Strategic Behavior and the Environment > Vol 8 > Issue 3

Setting Carbon Taxes using Declining Discount Rates: Implications for Investment-Based Mitigation

Chris J. Kennedy, Environmental Science and Policy, George Mason University, USA, , Shana M. McDermott, Department of Economics, Trinity University, USA, , Matthew E. Oliver, School of Economics, Georgia Institute of Technology, USA,
Suggested Citation
Chris J. Kennedy, Shana M. McDermott and Matthew E. Oliver (2020), "Setting Carbon Taxes using Declining Discount Rates: Implications for Investment-Based Mitigation", Strategic Behavior and the Environment: Vol. 8: No. 3, pp 311-344.

Publication Date: 12 Oct 2020
© 2020 C. J. Kennedy, S. M. McDermott and M. E. Oliver
Carbon regulation,  Environmental economics,  Climate change
JEL Codes: H43Q51Q54Q58
Declining discount rateclimate policycarbon taxinvestment-based mitigation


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In this article:
Declining Discount Rates: A Brief Review 
Simple Model of Carbon Abatement Investment at t = 0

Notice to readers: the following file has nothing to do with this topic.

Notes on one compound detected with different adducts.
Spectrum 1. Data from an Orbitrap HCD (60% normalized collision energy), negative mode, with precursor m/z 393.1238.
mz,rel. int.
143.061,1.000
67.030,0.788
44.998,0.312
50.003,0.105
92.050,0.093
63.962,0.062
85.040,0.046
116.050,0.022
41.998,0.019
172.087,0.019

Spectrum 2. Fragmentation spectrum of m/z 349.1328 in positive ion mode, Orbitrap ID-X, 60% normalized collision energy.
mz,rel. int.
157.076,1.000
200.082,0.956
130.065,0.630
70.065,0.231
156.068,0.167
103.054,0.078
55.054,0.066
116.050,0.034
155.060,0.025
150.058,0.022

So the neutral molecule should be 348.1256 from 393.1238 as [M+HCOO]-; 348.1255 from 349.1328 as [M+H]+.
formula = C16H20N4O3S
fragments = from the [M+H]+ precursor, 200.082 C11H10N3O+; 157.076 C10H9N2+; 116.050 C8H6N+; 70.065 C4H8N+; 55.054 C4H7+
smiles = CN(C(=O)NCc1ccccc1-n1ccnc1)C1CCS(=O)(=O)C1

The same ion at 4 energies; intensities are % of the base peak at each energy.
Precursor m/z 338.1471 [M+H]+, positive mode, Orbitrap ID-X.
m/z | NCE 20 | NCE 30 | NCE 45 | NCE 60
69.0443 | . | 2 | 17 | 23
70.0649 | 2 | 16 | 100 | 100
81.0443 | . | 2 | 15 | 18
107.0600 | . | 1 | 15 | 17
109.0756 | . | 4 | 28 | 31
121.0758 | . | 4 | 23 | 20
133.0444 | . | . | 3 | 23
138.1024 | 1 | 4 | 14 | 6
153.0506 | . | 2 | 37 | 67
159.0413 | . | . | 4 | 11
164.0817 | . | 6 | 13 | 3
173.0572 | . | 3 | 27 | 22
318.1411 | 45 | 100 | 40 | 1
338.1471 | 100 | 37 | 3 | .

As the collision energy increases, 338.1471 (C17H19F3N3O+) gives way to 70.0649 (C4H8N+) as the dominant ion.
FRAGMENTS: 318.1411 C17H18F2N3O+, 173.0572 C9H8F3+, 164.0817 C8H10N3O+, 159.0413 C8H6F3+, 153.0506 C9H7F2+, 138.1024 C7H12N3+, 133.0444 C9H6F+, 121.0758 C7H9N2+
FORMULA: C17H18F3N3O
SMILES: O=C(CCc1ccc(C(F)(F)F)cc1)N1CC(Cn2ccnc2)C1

Numerical Illustration 


The use of declining discount rates (DDR) to calculate the net present value of damages associated with climate change has important ramifications for climate policy. We examine the behavior of a firm subject to climate-based market interventions, specifically carbon taxes or abatement credits that are indexed to the social cost of carbon (SCC). Recognizing that private abatement investment decisions are financed via capital markets, we show that when the SCC is calculated using a DDR it is impossible for the policymaker to induce a level of investment today that is consistent with the SCC forecast for future periods. This leads to significant under-investment in abatement. We discuss the practical implications of this result for climate policy, with particular focus on climate policies designed to foster investment-based mitigation.